Frontera Fund News Trump Watch

The Trump Administration’s War Against Legal Immigrants

Written by Carmen Cornejo

Never be mistaken again. The Trump administration, in spite of their claim to support legal immigration to the U.S., are lying, as they do every day with so many issues.

In reality, Trump, Miller (advisor to the president), Sessions (Attorney General and head of the Department of Justice) and many in the Republican Party are immigration restrictionists and unabashed racists, thinly disguised as law-and-order guys.

These characters are actively, relentlessly changing administrative processes and policies that block immigration and/or make it difficult, even though many have a path to a legal immigration process.

Here are some of the most notorious ways they are changing processes and policies:

1. Transforming asylum seekers into criminals

In spite of the criminalization of mostly Central American families surrendering themselves at the ports of entry, legal experts assert that seeking asylum is a recognized right and that many of the individuals separated from their families and detained are following the right protocol to request the benefit.

Trump’s zero-tolerance stance is just a pretext for the massive and costly incarceration of individuals, including children, at a significant cost to taxpayers.

Besides, Congress has not authorized the full amount of money for these incarcerations.

Read here about the painful realities of incarcerating children.

Yesterday, journalists revealed FEMA had been quietly transferring $10 million of taxpayer-Congress-approved funds for emergency relief appropriations to ICE in order to pay for the massive incarceration of asylum seekers. We also wrote about how the administration is defunding important health and safety programs to fund their detention centers.

2. Zero tolerance on immigration application mistakes

Immigration forms are detailed and lengthy, and applicants (and even lawyers) make mistakes in good faith. Now, the Trump administration is rejecting altogether legal immigration applications with bona fide mistakes. So, no room for human error here.

Yesterday, a new policy kicked in allowing agents with the U.S. Citizenship and Immigration Services (USCIS) to deny visas or green card applications that contain even the smallest of errors. Previously, officers were required to send a “notice of intent to deny” (which gave the visa-seeker and/or their lawyer a chance to respond and correct such problem(s) instead of closing the process).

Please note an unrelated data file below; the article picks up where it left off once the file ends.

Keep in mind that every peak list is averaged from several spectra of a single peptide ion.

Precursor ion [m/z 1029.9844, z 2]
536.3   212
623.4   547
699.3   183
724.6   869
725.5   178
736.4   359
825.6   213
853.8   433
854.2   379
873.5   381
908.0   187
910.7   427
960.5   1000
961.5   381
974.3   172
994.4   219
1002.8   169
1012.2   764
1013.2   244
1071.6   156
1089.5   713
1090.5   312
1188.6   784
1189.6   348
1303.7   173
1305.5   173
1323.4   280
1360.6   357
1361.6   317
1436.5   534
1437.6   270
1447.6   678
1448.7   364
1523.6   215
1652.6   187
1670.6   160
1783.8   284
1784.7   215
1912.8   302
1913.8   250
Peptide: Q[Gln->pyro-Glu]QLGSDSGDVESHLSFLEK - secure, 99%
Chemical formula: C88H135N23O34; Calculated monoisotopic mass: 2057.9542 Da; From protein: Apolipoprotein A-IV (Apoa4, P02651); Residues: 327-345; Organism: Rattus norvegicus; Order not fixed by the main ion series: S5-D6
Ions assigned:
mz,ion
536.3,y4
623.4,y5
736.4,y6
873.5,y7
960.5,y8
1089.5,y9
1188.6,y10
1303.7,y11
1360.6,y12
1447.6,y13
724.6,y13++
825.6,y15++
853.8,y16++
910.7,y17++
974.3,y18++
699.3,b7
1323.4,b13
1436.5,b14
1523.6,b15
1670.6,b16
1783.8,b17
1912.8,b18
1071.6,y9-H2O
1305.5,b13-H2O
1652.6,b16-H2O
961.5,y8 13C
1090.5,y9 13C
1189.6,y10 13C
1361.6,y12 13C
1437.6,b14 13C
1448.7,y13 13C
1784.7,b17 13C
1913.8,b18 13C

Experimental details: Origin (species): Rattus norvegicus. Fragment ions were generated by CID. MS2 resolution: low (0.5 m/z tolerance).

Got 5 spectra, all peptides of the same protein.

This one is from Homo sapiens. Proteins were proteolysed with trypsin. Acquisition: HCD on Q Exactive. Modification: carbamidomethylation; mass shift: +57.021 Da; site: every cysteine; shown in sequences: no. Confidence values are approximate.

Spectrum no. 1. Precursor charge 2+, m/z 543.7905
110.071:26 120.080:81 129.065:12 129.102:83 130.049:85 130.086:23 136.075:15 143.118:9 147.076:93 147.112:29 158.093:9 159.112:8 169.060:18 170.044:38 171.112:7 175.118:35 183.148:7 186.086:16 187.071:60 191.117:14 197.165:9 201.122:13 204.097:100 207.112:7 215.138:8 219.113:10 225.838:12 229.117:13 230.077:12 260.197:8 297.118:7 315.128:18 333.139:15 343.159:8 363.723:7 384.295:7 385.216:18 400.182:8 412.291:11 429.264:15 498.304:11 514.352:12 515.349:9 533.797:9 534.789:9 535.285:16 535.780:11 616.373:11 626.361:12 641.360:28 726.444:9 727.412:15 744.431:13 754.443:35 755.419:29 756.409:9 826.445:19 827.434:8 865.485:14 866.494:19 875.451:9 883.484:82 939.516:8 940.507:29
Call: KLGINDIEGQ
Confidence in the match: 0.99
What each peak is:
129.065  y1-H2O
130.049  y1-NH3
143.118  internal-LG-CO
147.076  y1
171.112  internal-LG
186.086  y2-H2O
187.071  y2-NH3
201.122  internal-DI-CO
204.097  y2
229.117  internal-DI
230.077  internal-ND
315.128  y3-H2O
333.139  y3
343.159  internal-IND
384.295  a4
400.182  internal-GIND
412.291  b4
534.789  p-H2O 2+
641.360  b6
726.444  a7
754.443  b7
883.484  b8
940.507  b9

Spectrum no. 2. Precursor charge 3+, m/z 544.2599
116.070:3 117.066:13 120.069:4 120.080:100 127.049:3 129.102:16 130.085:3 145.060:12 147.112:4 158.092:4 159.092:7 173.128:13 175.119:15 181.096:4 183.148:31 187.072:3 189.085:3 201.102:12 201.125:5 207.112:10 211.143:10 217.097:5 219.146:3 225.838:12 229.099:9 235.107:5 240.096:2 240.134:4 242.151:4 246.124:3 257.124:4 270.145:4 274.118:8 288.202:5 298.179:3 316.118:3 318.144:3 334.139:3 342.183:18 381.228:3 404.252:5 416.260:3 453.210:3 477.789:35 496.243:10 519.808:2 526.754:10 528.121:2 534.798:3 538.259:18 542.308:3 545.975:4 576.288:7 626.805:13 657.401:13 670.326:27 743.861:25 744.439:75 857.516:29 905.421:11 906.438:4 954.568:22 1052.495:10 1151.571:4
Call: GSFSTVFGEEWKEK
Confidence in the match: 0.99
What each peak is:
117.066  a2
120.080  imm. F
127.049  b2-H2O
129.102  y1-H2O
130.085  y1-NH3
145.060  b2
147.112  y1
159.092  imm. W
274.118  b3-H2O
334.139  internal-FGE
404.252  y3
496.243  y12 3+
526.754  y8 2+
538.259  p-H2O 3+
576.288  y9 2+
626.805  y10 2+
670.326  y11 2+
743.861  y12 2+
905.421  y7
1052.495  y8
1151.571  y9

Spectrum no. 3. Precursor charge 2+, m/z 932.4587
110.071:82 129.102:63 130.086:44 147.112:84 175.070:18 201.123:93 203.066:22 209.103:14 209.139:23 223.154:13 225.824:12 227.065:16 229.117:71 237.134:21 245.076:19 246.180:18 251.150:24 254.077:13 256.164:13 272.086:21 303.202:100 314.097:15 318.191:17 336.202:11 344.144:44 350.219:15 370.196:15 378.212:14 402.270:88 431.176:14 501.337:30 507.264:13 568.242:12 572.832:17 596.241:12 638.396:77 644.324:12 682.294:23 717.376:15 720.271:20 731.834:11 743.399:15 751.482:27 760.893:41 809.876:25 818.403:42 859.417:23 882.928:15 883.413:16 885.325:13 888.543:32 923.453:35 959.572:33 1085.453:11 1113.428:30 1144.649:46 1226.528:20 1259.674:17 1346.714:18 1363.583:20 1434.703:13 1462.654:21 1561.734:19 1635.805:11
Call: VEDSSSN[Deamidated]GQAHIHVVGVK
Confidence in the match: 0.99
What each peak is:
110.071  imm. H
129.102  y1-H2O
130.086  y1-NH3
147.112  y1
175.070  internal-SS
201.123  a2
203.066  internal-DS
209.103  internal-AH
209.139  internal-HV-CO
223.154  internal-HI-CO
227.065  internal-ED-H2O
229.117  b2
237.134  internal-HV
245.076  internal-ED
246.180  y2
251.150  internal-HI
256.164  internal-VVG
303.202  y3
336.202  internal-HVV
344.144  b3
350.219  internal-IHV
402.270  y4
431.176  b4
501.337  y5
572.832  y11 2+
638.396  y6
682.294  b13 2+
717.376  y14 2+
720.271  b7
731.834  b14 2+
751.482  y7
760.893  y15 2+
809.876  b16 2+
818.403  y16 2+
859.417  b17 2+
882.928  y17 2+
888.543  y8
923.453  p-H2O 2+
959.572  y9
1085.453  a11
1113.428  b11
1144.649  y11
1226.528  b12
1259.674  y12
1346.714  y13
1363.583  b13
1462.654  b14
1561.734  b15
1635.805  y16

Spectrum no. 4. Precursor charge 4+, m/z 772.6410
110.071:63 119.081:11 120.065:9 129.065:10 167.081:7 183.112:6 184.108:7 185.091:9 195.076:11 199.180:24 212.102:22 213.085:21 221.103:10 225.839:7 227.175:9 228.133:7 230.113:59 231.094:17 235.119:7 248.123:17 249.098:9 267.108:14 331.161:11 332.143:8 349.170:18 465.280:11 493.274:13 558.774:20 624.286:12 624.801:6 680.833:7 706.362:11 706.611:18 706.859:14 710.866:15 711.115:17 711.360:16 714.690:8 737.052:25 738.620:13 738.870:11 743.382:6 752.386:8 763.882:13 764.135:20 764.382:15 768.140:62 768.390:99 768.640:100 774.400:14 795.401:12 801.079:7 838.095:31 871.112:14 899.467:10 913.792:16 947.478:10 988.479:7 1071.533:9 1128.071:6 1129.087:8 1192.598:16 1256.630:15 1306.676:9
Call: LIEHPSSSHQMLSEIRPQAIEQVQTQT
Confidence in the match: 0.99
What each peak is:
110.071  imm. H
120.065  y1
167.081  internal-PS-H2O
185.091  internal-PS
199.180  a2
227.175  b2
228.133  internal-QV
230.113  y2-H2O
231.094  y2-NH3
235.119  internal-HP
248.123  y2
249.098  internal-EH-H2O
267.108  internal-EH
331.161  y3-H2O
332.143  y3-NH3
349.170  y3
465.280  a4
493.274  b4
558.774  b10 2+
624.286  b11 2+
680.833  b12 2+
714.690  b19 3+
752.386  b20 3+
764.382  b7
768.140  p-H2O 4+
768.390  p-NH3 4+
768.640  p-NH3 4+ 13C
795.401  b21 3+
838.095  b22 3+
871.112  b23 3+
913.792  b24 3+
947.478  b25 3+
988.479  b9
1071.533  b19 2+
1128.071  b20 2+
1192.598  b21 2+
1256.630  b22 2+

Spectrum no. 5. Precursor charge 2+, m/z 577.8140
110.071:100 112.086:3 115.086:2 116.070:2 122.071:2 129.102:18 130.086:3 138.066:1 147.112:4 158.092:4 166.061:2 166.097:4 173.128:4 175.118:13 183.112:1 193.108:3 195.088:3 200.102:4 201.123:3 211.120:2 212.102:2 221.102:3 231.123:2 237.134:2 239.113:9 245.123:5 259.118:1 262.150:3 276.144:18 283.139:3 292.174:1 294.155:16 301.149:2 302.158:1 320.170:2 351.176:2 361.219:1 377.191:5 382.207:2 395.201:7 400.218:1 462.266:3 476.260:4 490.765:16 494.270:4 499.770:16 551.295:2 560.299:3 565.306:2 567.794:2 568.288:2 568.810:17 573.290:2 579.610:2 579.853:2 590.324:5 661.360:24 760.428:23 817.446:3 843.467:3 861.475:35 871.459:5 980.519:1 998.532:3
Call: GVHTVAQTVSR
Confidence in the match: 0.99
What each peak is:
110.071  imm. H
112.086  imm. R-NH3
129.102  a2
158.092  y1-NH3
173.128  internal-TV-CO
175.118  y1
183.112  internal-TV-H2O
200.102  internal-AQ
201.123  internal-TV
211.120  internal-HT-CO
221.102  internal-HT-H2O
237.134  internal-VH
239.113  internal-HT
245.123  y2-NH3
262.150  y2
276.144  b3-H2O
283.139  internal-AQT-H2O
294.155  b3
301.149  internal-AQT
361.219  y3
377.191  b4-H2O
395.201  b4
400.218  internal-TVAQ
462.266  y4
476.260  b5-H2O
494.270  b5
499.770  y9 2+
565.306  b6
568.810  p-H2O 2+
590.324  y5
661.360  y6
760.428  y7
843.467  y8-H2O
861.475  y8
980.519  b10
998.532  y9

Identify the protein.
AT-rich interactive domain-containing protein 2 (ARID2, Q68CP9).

These are other instances.

3. Seeking to eliminate entrepreneur visas

As we wrote in Lacey Larkin Frontera Fund, the administration is eliminating an immigrant entrepreneur visa that was lauded as a way to increase the U.S.’s competitiveness and harvest global top talent.

A few months ago, the Trump administration announced its intention to end the International Entrepreneur Rule (IER), which is designed to allow talented foreign entrepreneurs to grow start-ups in the U.S. by making it possible to acquire visas.

IER is not a giveaway. The entrepreneurs need to demonstrate a “significant public benefit to the United States” with “substantial potential for job creation.”

The rule allows international entrepreneurs to come to the U.S. for up to five years to start a firm; they are mandated to meet specific benchmarks.

Some of the requirements include raising a minimum of $500,000 in capital investment, generating at least that amount in annual revenue, or creating at least five full-time jobs to stay in the U.S. Many of these requirements need to pass strict vetting by DHS agents.

Currently, the number of IER applications being processed has reduced dramatically.

4. Requesting additional documentation for H-1B Visas and other petitions

The Indian community – which is the recipient of 70 percent of the professional, technical, company-sponsored visas – is complaining about the number of additional information requests they get for their H-1B applications.

The request for further documentation has jumped, in general, but Indians note that in the quarter beginning July 2017, 72 percent of H-1B cases for Indians received RFEs, compared to 61 percent for all other countries.

Request for evidence Indians.

All this extreme vetting costs taxpayer money.

As a result of this intense scrutiny and the new rules implemented by USCIS, federal agents have more tools to reject Indians’ H-1B applications.

“Between July and September 2017, the U.S. denied H-1B visas to 23.6 percent of Indian applicants, up from 16.6 percent in the three preceding months, according to the latest data (pdf) released by the National Foundation for American Policy (NFAP), a non-profit, non-partisan organization dedicated to public policy research,” reported Quartz India.

We will keep you updated on these and other developments against immigrants by the current administration.